The Hong Kong government Essay
The Hong Kong government
“The use of bicycles as a form of public transport should be encouraged by the Hong Kong government ”. To what extent do you agree with this view?
In the past decades, fuel-consuming transports such as private vehicles, buses and minibuses have been the major mode of transport in Hong Kong. However, due to the recent rise in environmental-friendly awareness, some citizens are suggesting the government to promote using bicycle as one of the means of transport. They pointed out that such kind of sustainable transportation could benefit the society by improving air quality and public health. Nevertheless, the feasibility of the suggestion was questioned due to the road planning and the insufficient supporting facilities in Hong Kong. After examining arguments which support cycling and which do not, I express to what extent I agree the government should encourage using bicycles as a form of public transport.
Being one of the pollution-free traveling method, cycling could improve the air quality by reducing vehicle exhaust. According to Hong Kong Environmental Protection Department (2014), road transport was the major emitter of RSP and CO, which could cause respiratory diseases and dizziness if were over-inhaled by pedestrian. By using bicycle as an alternative mode of transport, the use of private vehicles and hence the related emission of pollutant could be reduced. Consequently, the residents could enjoy a cleaner air when walking on the road in busy districts such as Mong Kok and Central.
Besides benefiting the air quality, travelling by bicycles also improves the physical fitness of the residents. In accordance to Center for Health Protection (2012), over one-third of the Hong Kong population aged 18 – 64 were classified as overweight or obese (BMI ≥ 23.0). By using active transport like cycling to work or school, the government can help people to lose body weight (Xu, Wen & Rissel, 2013). Hence improving the general health of citizens. Comparing with other forms of physical activities such as gymnasium or swimming that requires extra time, it seems that cycling for transportation might be an attractive way to exercise for those who lack sufficient time for exercising. Hence promoting active transport might also benefit the health of those with sedentary lifestyle by encouraging these people to do exercises.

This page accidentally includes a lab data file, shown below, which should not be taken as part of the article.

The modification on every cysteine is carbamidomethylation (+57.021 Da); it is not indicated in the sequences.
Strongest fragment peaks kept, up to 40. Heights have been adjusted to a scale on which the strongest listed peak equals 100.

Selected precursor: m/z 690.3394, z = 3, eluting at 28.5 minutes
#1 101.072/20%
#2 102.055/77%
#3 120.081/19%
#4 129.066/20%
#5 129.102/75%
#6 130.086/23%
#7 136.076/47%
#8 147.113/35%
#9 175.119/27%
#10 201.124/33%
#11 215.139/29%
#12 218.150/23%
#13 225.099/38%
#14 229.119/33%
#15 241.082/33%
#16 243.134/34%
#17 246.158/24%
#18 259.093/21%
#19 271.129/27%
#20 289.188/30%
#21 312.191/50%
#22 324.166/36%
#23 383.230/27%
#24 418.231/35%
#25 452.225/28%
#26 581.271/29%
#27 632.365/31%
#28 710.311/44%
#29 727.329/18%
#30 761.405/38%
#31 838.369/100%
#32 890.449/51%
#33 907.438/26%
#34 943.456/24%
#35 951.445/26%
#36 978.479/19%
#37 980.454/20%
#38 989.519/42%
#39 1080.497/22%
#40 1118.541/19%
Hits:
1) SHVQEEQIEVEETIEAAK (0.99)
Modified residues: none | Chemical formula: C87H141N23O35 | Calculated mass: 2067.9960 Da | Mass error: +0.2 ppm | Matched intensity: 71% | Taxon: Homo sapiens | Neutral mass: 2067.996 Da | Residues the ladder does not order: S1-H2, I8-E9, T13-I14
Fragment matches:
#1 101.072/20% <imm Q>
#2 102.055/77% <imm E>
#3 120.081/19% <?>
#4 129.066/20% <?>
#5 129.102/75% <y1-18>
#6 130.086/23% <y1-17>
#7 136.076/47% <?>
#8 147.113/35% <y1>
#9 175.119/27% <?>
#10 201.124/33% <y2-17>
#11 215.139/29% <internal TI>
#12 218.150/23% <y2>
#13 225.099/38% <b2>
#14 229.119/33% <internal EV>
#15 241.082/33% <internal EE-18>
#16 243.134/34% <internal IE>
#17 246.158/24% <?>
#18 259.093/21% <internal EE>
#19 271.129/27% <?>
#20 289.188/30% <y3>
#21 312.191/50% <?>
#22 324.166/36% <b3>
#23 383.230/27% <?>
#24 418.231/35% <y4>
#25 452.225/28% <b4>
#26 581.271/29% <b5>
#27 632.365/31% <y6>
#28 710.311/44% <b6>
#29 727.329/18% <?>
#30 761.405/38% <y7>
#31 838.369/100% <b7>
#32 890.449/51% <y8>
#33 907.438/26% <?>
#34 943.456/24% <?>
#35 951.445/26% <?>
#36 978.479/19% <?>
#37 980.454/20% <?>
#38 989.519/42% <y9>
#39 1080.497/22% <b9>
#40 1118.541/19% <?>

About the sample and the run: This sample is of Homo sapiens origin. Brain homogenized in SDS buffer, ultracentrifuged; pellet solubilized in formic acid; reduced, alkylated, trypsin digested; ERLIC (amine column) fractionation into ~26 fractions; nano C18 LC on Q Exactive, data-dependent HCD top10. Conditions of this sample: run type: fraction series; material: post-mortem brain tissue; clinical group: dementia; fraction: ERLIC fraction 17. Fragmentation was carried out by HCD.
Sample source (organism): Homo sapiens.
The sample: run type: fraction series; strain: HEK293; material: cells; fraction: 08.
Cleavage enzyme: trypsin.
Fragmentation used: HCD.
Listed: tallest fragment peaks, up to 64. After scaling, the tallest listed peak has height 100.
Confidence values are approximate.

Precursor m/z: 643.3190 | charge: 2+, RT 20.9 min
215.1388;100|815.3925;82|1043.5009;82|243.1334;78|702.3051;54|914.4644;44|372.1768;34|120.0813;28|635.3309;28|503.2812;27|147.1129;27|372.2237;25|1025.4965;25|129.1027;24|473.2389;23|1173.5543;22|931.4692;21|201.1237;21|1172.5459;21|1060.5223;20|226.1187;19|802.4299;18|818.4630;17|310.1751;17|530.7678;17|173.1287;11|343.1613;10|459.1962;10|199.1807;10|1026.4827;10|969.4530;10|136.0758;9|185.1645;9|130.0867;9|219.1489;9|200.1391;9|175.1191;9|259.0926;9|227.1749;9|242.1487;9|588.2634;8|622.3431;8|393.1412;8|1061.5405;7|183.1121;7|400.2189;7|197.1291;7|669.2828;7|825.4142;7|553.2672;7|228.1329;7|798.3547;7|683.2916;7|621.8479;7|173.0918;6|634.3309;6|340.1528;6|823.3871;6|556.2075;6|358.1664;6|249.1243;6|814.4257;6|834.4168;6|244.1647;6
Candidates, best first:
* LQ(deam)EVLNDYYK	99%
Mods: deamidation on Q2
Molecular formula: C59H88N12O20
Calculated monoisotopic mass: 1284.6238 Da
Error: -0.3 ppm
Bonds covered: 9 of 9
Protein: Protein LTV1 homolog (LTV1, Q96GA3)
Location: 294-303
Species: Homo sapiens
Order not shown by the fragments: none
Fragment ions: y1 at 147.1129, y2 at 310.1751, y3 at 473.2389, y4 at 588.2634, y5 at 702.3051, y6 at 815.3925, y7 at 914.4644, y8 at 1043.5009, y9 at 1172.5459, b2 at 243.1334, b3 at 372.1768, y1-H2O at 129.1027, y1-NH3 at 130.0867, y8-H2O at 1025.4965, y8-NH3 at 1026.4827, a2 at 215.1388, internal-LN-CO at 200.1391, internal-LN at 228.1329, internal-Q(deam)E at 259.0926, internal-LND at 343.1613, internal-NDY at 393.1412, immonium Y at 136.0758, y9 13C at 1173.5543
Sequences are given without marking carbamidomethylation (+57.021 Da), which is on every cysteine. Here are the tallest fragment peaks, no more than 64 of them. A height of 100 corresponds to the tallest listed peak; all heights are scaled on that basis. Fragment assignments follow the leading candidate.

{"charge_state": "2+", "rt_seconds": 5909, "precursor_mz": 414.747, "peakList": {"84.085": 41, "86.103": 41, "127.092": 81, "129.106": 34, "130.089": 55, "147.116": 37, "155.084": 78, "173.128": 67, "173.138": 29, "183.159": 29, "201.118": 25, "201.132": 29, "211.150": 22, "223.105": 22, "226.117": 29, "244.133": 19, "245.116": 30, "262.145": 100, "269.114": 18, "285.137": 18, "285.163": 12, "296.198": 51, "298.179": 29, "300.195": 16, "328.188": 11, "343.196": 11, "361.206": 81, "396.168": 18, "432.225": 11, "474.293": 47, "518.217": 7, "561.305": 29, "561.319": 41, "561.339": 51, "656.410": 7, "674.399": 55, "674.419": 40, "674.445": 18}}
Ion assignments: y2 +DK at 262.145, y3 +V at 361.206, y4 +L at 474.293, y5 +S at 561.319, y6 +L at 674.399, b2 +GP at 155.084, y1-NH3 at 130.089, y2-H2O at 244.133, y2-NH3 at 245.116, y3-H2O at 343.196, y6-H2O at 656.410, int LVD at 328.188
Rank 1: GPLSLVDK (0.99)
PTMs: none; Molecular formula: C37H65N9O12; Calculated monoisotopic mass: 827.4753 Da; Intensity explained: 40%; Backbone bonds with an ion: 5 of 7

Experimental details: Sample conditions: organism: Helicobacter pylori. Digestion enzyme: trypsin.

Although with the aforementioned benefits, one should also consider the safety problem and the effectiveness of using bicycle for public transport.
Due to the limited land available, the width of the cycling tracks and motorway in Hong Kong are small in comparison to most foreign countries which successfully utilize bicycles as means for transportation such as Netherland and Holland. Also the distance between most of the cycling paths and the motorway are short in Hong Kong. As a result, it is a common phenomenon that the cyclists need to ride with the vehicles on the road occasionally in case the cycling path is too narrow, which is a dangerous behavior that could threaten the lives of the cyclists.
Actually, ‘bicycle related events accounted for 7.4% of all traffic incidents and 6.3% of all traffic related fatalities’ (Yeung et al., 2008, p.1), and nearly three-fourth of all cycling casualties occur on the road presumably where cyclists switch between the road network and the cycle tracks or where the network does not extend to the final destination (Transport Department [TD], 2004). This reveals that the bikers were inadequately considered in the road planning, which could put them into risks if bicycle was used as a form of public transport.
In addition to safety concern, the geometric characteristic of Hong Kong also hinder long distance travelling of bicycle. Being a mostly mountainous and landless area, not much area in Hong Kong is suitable for travelling by bicycles as it might involve slopes that most cyclist could not withstand. Actually, according to the cycling study conducted by Transport Department (2004), only 30% of the land is suitable for cycling in Hong Kong. As promoting cycling transport such as education and building facilities may involve numerous money, it brings out the question that whether the suggestion is cost-effective in achieving the proposed benefits that could result.
Discussed in this essay are the main arguments for and against using bicycle for public transport. Benefits include improving the air quality and health status of the public, while the drawbacks include putting cyclists into risk and being not cost-effective. After evaluating the evidence, I only agree to a small extent that the government should encourage using bicycle for public transportation. Although the environment and public health could be benefited by the action, I ponder the safety problem due to insufficient road area for cycling would require tremendous money to solve, if not unsolvable. It is because expanding the cycling paths and motorways might involve a significant number of land trading. Unless this problem is solved, there is a long way to go before the government can convince the public to use bicycle as a form of public transport.
1. Xu, H., Wen, L.M. & Rissel, C., 2013, The relationships between active transport to work or school and cardiovascular health or body weight a systematic review. Asia-Pacific Journal of Public Health, pp. 2. http://www.td.gov.hk/filemanager/en/publication/cyclingstudy.pdf 3. http://www.chp.gov.hk/files/pdf/brfs_2012apr_en.pdf
4. http://www.epd.gov.hk/epd/sites/default/files/epd/english/environmentinhk/air/data/files/2012HKEIReport_eng.pdf 5. http://www.info.gov.hk/gia/general/201305/29/P201305290270.htm